Baltic Sea

Butterflies released in Finland contained parasitic wasps – with more wasps inside | Butterflies


When the caterpillars of a beautiful butterfly were introduced to the tiny island of Sottunga in the Land archipelago, the scientists hoped to study how the emerging butterflies would spread across the landscape.

However, the researchers failed to realize that their introduction of the Glanville pied butterfly (Melitaea cinxia) led to the emergence of three more species on the Baltic Sea island, which emerged from the butterfly like Russian pupae.

Some of the caterpillars contained an ichneumon wasp, Hyposoteric horticolathat bursts from the caterpillar before it can pupate and become a butterfly.

Some of these tiny wasps had another, even smaller, rarer parasite, a “hyperparasitoid” wasp known as Mesochore see Stigmatikus. It kills the ichneumon wasp around the same time as the wasp kills the caterpillar and hatches from the caterpillar’s carcass 10 days later.

There was also a bacterium carried by the female H. horticola Wasps and passed on to their offspring. Through an unknown mechanism Wolbachia pipientis Increases the parasitic wasp’s susceptibility to being taken over by the tiny parasitic wasp M. stigmaticusthat can only live on H. horticola Wasp.

Perhaps most surprising, given that small island populations are notoriously critically endangered, it is perhaps most surprising that all four species survive on the 27 square kilometer island even 30 years after they were originally introduced.

Research into the genetics of the parasitic wasp and its bacterium has shown that this survival is all the more remarkable given that the Glanville pied butterfly has experienced multiple population breakdowns on Sottunga.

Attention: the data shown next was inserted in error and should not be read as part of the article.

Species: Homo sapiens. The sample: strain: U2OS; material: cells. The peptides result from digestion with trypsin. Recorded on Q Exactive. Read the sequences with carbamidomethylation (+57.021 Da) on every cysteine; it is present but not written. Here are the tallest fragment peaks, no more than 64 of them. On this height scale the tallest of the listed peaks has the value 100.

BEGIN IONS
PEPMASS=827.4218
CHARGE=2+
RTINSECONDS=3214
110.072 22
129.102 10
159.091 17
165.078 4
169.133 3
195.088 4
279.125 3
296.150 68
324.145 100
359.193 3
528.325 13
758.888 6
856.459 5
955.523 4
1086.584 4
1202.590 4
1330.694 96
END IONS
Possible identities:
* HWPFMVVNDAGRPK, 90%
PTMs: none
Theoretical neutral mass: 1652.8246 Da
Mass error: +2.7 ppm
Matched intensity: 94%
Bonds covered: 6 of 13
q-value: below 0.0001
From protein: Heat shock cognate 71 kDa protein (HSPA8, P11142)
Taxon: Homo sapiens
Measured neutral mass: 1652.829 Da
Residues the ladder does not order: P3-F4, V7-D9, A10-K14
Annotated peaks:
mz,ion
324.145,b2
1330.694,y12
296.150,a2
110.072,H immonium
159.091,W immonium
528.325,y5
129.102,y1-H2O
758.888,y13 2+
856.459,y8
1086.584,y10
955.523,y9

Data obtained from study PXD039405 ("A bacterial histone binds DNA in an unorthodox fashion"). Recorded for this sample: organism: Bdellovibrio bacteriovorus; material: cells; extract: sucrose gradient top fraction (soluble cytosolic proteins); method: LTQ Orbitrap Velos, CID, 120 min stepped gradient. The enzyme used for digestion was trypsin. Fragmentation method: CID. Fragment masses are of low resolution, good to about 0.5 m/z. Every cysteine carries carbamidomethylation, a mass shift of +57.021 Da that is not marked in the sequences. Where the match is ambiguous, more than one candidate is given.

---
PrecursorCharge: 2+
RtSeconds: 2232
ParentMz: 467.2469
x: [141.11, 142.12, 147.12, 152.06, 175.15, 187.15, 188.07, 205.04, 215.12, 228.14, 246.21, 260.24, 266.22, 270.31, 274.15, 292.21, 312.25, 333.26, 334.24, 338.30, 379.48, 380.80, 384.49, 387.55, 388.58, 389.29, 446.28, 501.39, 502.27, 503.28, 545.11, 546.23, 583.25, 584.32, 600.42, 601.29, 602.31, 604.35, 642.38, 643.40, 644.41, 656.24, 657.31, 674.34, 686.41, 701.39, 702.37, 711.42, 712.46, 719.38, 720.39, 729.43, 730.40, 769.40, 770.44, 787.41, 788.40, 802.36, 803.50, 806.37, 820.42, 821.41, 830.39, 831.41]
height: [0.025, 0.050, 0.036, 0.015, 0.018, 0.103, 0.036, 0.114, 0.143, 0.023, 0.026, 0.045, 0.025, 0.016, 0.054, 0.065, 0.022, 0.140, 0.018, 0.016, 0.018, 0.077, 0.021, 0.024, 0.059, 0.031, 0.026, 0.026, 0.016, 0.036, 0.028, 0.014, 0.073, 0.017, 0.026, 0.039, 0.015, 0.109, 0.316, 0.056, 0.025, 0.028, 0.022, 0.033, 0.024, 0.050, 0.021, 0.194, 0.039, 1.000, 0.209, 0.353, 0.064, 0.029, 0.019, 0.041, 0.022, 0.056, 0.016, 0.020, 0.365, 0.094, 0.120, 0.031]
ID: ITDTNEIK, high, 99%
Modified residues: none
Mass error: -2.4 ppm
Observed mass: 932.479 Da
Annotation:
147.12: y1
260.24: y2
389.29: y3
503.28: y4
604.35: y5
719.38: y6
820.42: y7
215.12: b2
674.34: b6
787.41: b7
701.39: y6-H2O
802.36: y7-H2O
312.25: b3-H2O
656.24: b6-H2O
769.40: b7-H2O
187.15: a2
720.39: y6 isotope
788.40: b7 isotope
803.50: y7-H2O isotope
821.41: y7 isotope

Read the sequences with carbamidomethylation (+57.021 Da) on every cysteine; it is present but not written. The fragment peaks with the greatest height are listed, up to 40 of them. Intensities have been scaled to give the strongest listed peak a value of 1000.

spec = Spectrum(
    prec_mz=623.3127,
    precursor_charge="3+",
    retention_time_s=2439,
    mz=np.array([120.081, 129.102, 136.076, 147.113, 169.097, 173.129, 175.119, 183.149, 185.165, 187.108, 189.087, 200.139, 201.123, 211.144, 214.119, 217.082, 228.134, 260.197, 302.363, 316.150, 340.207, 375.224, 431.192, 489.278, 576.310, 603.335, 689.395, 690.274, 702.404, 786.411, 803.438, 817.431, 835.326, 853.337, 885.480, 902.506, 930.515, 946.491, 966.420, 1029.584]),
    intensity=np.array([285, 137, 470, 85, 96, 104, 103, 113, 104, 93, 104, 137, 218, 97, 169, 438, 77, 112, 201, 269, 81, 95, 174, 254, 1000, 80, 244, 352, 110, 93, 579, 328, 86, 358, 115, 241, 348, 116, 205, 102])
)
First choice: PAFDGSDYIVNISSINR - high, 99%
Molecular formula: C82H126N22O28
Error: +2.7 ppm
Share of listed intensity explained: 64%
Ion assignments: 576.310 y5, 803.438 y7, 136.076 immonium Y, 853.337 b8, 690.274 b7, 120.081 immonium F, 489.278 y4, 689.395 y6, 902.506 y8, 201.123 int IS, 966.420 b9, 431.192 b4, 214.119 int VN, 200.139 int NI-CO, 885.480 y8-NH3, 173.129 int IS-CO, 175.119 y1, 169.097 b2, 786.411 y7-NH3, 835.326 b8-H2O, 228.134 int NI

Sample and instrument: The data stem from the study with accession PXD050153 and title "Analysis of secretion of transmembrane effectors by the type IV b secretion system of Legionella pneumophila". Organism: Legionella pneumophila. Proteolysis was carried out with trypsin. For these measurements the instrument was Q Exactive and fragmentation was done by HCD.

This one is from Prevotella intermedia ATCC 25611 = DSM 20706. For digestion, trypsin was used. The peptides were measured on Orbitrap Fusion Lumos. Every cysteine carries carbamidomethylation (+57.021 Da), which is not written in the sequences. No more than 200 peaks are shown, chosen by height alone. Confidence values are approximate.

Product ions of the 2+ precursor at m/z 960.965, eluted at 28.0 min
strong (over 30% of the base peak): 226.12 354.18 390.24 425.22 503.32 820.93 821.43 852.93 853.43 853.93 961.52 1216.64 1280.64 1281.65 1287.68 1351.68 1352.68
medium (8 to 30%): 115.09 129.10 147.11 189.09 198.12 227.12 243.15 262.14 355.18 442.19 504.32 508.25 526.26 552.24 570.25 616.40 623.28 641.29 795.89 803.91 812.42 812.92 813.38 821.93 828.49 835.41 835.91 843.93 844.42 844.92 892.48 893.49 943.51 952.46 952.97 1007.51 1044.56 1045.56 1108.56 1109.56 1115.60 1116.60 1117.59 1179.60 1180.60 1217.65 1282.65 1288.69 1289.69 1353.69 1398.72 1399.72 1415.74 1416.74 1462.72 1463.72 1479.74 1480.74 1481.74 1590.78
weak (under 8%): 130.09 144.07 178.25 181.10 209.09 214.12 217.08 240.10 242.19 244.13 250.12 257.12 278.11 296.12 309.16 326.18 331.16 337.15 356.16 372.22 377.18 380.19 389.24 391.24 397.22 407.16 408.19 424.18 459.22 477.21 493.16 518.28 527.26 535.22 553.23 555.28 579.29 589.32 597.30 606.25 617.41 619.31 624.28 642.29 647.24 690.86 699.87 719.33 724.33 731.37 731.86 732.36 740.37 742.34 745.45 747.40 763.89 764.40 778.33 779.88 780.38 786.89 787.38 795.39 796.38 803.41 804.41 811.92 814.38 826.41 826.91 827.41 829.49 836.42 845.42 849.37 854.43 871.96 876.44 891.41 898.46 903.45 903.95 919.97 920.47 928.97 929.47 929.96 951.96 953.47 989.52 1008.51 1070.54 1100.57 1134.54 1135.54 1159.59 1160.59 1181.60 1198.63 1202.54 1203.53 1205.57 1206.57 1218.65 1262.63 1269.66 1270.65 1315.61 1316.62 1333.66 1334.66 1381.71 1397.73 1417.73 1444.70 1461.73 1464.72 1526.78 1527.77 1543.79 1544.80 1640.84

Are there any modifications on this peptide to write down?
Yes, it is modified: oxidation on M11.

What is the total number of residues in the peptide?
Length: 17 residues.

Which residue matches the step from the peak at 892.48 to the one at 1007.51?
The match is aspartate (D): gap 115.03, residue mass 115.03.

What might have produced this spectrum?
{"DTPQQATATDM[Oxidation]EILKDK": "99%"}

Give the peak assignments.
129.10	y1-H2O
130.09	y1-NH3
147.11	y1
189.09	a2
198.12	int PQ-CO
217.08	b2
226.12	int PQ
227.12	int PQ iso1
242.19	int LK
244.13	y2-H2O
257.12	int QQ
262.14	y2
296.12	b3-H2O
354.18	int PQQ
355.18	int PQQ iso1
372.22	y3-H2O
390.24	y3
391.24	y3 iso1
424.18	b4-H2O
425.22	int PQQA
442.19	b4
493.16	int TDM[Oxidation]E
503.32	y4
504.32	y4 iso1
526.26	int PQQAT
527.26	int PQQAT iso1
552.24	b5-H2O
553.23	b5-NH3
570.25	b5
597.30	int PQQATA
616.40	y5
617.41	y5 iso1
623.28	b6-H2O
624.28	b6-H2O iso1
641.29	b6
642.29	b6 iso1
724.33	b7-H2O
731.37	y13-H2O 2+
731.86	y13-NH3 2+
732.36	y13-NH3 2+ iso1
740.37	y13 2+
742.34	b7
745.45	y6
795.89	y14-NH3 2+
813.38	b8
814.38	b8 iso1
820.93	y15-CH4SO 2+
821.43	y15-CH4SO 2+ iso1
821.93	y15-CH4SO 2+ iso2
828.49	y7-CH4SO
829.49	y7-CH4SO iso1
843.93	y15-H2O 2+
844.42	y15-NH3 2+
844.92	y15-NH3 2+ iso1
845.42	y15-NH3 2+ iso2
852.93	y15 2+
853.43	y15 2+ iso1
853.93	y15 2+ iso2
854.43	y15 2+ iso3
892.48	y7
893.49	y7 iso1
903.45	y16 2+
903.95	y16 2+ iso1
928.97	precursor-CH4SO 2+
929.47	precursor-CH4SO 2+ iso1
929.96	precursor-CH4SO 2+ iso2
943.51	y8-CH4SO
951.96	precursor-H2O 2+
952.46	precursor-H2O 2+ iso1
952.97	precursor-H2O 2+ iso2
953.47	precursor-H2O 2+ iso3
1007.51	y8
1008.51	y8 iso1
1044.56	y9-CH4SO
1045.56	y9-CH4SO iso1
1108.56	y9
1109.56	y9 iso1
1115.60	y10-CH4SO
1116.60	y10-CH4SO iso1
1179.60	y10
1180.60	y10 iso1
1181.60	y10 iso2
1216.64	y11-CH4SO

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“The Glanville piebald butterfly population has had astounding drops at times over the past 30 years and we expected the genetic diversity to be very low in the years following these drops,” said Dr. Anne Duplouy from the University of Helsinki and lead author of the Learn.

“But this butterfly seems to be recovering from isolated population crashes somehow, and the genetic diversity in Ã…land is still impressively high, despite all the bottlenecks the butterfly has been through.”

The parasites may have survived on the island due to their superior flight skills. Unlike many butterflies, the Glanville pied butterfly is a poor distribution type, and individuals living naturally on neighboring islands cannot fly more than 7 km (4.3 miles) over open water to Sottunga to replenish this population.

But the little parasitic wasp H. horticola appears to have been able to fly, or at least be lifted by strong winds, to move between the islands of the Ã…land archipelago, an autonomous region of Finland where Swedish is the official language.

Since H. horticola was accidentally introduced into Sottunga, the wasp has been discovered on other islands in the north where it has not yet been detected. These individuals share genotypes similar to Sottunga, suggesting that they came from the wasps that were accidentally brought to this island.

Duplouy said the study, published in Molecular Ecology, could serve as a warning to projects trying to reintroduce or restore rare species, and shows how easily other organisms – or pathogens – besides the target species can be accidentally released.

“Endangered species reintroduction comes from the heart, a good place, but we still have a lot to learn about the species we are reintroducing and the habitat we plan to reintroduce them into before we do,” she said.

The bacterium Wolbachia pipientis, is found in insects worldwide (at least 40% of all species), but if accidentally introduced into uninfected populations, it could reduce the breeding success of species conservationists want to help.

While the Glanville pied butterflies and associated parasitoids have survived against all odds on Sottunga, population crashes – normally caused by drought on the island – also highlighted the dangers of the climate crisis, according to Duplouy.

More droughts could lead to more frequent crashes and a loss of genetic diversity from which the butterfly and its dependent species may no longer be able to recover.

Researchers count the Glanville populations every September when their sociable caterpillars are clearly visible in communal “netsâ€.

“The butterflies are still there, but at the moment the conditions are very tough because of the drought,” said Duplouy. “We worry every year that it won’t be there, but at the moment we still have it.”